|Drawing showing the Shaffer rail line headed south off
the main line in Rosman and the “Y” where engines
was an unincorporated sole-proprietorship logging business owned and operated
by Eugene A. Shaffer. Shaffer moved his
young family to Rosman from Pennsylvania in 1910 to log the rugged area south
He leased iron
rails from Southern Railway and a 30-foot wide right-of-way from local property
owners to build a rail line from Rosman across the French Broad River, past
Shipman Fields, and then across the Middle Fork. The line continued to a flat where he built a
saw mill at the present location of the Red Lion Inn. A spur along Shoal Creek reached as far as
|Eastatoe Falls on Shoal Creek.|
A large wooden
flume was constructed to move logs down the mountain to the falls. The logs shot off the end of the flume and
ended up at to bottom of the falls. From
there they were loaded onto rail cars and transported to the saw mill.
operation and sawmill employed a crew of around 40 men. A small village, known as Shaffer’s Camp,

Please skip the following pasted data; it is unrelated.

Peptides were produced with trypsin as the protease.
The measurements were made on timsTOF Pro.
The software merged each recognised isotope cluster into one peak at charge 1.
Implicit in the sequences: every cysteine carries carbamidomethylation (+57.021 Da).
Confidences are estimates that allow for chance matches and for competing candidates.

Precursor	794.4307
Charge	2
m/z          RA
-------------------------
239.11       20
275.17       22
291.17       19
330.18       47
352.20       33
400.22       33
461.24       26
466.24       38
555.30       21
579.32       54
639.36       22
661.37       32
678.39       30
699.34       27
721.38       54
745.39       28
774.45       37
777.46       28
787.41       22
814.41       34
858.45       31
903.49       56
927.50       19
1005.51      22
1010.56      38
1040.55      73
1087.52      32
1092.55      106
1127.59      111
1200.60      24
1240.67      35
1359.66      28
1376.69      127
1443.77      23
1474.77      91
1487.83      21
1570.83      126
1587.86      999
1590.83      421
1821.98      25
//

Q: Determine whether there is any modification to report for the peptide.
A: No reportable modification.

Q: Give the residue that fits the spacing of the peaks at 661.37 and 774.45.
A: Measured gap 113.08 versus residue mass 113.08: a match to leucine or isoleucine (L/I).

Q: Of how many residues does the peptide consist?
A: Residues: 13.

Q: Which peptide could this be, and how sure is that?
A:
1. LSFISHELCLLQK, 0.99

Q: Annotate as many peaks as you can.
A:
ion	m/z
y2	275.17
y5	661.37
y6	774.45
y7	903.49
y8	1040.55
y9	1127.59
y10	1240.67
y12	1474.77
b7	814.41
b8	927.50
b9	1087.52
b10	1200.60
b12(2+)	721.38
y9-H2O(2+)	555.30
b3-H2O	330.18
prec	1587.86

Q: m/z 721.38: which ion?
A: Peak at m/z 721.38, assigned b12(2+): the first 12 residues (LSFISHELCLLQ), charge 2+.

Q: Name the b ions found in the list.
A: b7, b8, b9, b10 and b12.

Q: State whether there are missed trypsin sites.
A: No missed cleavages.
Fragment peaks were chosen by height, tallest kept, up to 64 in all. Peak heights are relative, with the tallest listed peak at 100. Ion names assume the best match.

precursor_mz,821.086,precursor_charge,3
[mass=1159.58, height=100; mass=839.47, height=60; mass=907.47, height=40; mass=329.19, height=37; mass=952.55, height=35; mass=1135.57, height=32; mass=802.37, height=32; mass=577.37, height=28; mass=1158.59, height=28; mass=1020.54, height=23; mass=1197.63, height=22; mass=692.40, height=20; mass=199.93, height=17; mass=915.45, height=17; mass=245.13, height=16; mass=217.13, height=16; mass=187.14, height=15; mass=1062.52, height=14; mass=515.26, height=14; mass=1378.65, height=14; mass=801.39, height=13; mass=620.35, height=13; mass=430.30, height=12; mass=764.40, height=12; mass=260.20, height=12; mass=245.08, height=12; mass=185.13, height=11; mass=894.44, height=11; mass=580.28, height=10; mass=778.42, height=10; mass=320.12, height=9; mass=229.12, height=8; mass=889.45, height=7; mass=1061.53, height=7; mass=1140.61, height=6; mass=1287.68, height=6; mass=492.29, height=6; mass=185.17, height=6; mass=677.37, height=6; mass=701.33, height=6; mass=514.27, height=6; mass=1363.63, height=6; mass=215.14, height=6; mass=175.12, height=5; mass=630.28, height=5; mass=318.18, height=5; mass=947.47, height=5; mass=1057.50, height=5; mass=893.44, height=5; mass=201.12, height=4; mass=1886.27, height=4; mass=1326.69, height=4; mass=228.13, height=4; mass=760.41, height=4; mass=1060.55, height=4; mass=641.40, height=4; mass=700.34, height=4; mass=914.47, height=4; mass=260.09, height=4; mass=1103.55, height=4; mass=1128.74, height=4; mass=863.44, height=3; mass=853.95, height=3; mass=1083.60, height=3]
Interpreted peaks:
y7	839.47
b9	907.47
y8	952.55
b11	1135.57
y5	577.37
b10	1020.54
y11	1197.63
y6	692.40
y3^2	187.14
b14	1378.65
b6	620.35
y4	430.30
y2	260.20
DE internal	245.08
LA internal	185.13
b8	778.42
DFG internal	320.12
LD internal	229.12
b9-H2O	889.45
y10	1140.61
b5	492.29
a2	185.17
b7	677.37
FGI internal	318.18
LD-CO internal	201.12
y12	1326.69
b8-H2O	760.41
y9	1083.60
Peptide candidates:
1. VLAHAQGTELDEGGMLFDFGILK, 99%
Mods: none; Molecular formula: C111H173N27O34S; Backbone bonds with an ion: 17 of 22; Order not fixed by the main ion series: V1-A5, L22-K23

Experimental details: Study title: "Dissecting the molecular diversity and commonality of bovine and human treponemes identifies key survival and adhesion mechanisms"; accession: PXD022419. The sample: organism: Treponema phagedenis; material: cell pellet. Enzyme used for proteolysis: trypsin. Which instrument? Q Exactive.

housed many of the employees and their families. Today this is the Middle Fork community.
|The Shaffer home near Eastatoe Falls.|
family home, a one-and-one half story craftsman-style house, was within sight
of Eastatoe Falls. The house was more elaborate
than the typical homes of the area. It
had four large peaked gable dormers, a large front porch, and a fieldstone
foundation and front steps. The interior
included a huge stone fireplace, moulded ceiling beams, hall transoms, beveled
leaded glass windows, and egg-and scalloped lintel molding. There was also a carriage house, a horse
barn, and a corn crib on the property.
In 1917 Shaffer sold his home and holdings, pulled up the railroad tracks
and returned to Pennsylvania where he bought a power plant. Eugene Shaffer died in Williamsport,
Pennsylvania in 1958.
Photographs and information
for this column are provided by the Rowell Bosse North Carolina Room,
Transylvania County Library. Visit the
NC Room during regular library hours (Monday-Friday) to learn more about our history
and see additional photographs. For more
information, comments or suggestions contact Marcy at [email protected] or 828-884-3151 X242.